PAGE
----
Croatian diaspora

Maybe a thing you didn’t know about Croatia is the fact that it is among the European countries with the most prominent and enduring emigration. The first significant emigration began in the 15th century due to Ottoman pressure from the Southeast. The result of these migrations is today the Croatian national minorities in Austria, Hungary, Slovakia, and Italy, which hold great importance in preserving Croatian culture in foreign countries.

In the second half of the 19th century and especially at the turn of the 20th century, due to economic and political reasons, Croats are starting to inhabit North and South America, Australia, New Zealand, and the South African Republic. Most of the time, younger people left without professional qualifications, and in the receiving countries, they mostly worked the hardest physical jobs. The first generations of emigrants were regularly assisted by family farms in their homeland.

Since the emigration was massively organized, Croatian emigrants in the host countries organized substantial immigrant groups linked to employment, facilitating emigrant organizations’ formation. The first societies of Croatian emigrants were founded in San Francisco (1857), Callau (Peru, 1871), New Orleans (1874), Iquique (Chile, 1874), and Buenos Aires (1876). Most often, it was supportive (fraternal), cultural, and sporting societies. In addition to assisting in solving everyday migration problems, the community has played a crucial role in preserving national consciousness and in providing material and political assistance to the homeland. The most famous and the most significant organization of Croatian emigrants, the Croatian fraternal community in North America is the most known one and one with the most activities.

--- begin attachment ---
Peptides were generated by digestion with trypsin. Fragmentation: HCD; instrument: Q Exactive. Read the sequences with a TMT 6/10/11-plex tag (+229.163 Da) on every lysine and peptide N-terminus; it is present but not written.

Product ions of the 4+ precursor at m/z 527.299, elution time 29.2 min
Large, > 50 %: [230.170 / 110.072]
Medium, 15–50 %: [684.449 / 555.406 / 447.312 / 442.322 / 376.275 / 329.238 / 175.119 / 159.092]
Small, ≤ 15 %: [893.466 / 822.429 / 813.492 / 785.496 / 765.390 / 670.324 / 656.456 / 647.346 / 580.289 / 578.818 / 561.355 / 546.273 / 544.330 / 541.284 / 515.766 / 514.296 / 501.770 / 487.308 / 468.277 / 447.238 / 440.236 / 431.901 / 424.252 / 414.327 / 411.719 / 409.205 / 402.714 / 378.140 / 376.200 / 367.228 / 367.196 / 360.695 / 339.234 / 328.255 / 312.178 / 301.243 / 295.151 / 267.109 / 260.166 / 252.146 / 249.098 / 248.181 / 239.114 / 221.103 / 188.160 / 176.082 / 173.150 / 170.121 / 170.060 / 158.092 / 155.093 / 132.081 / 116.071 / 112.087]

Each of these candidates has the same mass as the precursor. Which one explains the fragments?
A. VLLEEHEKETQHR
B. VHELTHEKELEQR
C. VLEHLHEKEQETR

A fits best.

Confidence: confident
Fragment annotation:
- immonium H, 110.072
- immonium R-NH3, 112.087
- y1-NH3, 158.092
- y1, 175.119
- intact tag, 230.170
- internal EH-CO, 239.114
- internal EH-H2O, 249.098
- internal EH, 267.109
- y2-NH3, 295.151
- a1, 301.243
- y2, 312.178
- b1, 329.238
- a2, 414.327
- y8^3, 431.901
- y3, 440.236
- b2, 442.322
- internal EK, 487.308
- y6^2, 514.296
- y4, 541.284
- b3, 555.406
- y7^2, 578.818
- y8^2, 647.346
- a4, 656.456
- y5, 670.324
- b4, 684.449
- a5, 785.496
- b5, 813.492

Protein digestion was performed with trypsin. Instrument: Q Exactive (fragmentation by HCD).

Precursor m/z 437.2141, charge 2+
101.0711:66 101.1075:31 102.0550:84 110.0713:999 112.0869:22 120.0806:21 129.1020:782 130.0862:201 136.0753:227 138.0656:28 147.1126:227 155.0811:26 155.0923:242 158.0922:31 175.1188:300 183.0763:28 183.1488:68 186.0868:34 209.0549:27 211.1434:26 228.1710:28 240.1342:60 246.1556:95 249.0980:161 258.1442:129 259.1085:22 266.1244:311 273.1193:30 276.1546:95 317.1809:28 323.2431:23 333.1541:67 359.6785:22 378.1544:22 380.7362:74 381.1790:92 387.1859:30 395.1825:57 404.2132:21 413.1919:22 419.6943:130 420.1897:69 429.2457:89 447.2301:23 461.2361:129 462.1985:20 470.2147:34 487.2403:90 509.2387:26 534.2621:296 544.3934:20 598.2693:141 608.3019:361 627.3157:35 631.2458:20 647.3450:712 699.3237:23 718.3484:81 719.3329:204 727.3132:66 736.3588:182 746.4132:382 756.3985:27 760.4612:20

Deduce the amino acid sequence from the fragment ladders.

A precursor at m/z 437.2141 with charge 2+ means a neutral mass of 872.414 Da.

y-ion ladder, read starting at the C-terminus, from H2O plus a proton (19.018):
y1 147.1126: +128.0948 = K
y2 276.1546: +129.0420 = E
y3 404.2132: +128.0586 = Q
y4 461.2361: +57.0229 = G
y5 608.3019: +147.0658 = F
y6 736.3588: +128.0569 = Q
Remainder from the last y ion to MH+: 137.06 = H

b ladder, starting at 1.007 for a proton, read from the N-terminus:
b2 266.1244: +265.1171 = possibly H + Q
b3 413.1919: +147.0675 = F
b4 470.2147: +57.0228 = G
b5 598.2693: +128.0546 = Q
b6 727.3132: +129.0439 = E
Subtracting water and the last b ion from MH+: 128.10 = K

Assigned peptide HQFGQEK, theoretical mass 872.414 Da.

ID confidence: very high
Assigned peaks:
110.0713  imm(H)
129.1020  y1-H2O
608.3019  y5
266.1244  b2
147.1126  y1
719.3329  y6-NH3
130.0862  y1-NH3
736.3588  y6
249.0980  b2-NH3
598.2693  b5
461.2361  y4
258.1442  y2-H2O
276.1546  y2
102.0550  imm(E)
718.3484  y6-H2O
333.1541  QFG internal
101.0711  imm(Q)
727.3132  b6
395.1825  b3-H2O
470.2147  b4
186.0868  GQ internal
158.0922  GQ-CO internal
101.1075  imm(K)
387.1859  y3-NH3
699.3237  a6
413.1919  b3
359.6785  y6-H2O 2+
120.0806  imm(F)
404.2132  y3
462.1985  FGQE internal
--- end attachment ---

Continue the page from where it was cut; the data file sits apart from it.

The migration continued after the First World War and re-amplified after the Second World War when it was caused by political reasons. Politically motivated emigration continued in decades after the war, and in the 1960s, many Croats went to work in Australia and Canada, but also in Western European countries, especially Germany, Austria, France, Switzerland, and Sweden (so-called “Gastarbeiter”).

 Following the Croatian Spring and the repression that followed in 1972, a new wave of political emigration emerged. Later in the early 1990s, a notable number of Croats also emigrated to most countries of Western Europe, and not many of them returned home even two decades after the end of the war. Due to the many waves of emigration throughout the last century, Croatians are widespread worldwide and still very keen on their heritage and customs from far back home.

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